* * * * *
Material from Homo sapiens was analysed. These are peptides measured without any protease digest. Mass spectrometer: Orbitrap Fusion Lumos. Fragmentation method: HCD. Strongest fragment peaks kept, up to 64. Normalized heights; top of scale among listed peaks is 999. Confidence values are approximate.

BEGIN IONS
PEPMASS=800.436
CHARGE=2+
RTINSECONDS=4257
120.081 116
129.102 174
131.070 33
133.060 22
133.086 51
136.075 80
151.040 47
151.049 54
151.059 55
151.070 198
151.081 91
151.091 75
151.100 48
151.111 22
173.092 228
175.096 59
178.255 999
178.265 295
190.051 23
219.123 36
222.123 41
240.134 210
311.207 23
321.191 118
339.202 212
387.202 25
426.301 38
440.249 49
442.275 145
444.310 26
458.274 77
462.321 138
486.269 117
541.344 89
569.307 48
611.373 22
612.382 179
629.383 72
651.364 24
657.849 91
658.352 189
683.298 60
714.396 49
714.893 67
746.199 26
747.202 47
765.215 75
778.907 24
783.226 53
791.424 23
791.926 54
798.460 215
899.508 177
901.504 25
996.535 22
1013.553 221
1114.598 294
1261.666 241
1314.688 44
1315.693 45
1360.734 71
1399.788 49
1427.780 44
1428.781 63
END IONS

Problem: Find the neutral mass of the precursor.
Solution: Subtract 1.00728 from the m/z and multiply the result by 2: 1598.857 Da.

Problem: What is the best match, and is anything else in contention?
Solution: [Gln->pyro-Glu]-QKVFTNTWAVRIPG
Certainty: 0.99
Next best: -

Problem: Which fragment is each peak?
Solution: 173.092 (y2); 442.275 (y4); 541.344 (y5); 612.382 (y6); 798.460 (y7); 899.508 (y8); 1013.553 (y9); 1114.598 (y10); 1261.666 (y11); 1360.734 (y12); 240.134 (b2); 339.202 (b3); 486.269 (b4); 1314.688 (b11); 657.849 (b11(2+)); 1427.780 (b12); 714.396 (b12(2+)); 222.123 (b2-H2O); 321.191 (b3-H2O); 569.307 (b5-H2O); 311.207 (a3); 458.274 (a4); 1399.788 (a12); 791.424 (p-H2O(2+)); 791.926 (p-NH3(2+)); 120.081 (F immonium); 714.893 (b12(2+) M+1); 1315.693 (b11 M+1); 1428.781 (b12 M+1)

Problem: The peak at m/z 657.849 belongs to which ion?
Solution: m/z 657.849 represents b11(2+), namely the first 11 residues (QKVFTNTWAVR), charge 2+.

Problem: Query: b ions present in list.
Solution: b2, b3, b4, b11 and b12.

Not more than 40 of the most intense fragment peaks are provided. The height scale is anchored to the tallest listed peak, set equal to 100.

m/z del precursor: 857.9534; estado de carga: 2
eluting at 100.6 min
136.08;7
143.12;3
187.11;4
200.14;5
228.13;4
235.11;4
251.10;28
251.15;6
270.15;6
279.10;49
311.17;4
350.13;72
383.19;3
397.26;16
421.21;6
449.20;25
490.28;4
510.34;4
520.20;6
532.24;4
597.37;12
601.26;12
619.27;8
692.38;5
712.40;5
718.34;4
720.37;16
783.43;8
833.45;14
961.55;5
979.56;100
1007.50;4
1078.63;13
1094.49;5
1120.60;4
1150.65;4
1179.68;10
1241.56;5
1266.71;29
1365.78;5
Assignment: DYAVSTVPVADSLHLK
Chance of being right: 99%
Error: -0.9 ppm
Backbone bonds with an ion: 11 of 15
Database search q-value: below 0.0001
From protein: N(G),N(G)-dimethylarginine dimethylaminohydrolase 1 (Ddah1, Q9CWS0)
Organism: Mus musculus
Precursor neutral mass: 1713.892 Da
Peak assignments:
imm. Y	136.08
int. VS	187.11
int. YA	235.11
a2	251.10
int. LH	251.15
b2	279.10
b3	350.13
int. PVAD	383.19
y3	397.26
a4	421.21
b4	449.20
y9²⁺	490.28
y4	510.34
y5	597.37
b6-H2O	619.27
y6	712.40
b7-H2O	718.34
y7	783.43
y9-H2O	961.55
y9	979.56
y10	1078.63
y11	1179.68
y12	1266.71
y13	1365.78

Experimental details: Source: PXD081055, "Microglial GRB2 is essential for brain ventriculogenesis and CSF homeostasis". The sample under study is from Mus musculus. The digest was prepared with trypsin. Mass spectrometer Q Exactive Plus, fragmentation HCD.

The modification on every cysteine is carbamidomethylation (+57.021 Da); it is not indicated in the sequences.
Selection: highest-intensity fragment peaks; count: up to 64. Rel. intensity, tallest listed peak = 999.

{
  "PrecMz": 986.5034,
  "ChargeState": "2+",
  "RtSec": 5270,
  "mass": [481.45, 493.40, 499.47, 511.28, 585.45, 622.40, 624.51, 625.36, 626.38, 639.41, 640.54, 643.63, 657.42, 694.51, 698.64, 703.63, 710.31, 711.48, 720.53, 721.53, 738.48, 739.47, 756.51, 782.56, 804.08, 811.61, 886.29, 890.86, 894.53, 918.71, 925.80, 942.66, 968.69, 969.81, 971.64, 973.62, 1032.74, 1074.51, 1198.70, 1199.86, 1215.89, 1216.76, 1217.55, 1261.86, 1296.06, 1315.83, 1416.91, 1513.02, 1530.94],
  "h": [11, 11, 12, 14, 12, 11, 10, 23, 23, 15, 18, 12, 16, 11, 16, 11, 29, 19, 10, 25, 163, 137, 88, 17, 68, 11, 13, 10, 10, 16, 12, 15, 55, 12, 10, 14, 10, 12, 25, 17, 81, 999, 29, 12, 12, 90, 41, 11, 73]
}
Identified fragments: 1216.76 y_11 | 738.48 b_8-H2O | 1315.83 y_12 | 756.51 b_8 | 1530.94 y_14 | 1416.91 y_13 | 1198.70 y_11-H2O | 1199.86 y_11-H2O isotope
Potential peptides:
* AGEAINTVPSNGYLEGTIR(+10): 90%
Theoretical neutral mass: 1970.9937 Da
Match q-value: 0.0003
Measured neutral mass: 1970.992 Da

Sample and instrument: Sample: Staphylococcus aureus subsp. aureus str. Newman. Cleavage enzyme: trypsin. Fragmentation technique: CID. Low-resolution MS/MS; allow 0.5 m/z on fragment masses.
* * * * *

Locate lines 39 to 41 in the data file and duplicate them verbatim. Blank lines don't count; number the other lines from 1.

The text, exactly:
541.344 89
569.307 48
611.373 22